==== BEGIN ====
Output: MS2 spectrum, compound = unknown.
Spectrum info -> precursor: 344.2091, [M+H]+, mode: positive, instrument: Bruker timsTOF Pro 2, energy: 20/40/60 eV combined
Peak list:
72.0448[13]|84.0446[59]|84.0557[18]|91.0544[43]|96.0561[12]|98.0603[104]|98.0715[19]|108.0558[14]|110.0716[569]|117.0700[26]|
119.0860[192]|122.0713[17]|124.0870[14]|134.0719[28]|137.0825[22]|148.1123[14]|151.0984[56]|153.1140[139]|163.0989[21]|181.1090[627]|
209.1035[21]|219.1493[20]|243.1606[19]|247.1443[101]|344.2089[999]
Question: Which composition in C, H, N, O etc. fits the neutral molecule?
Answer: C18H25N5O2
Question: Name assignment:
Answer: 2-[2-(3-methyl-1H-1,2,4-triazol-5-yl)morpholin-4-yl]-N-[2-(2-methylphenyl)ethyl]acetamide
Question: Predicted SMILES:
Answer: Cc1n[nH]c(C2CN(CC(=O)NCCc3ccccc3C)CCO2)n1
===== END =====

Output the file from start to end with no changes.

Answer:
Output: MS2 spectrum, compound = unknown.
Spectrum info -> precursor: 344.2091, [M+H]+, mode: positive, instrument: Bruker timsTOF Pro 2, energy: 20/40/60 eV combined
Peak list:
72.0448[13]|84.0446[59]|84.0557[18]|91.0544[43]|96.0561[12]|98.0603[104]|98.0715[19]|108.0558[14]|110.0716[569]|117.0700[26]|
119.0860[192]|122.0713[17]|124.0870[14]|134.0719[28]|137.0825[22]|148.1123[14]|151.0984[56]|153.1140[139]|163.0989[21]|181.1090[627]|
209.1035[21]|219.1493[20]|243.1606[19]|247.1443[101]|344.2089[999]
Question: Which composition in C, H, N, O etc. fits the neutral molecule?
Answer: C18H25N5O2
Question: Name assignment:
Answer: 2-[2-(3-methyl-1H-1,2,4-triazol-5-yl)morpholin-4-yl]-N-[2-(2-methylphenyl)ethyl]acetamide
Question: Predicted SMILES:
Answer: Cc1n[nH]c(C2CN(CC(=O)NCCc3ccccc3C)CCO2)n1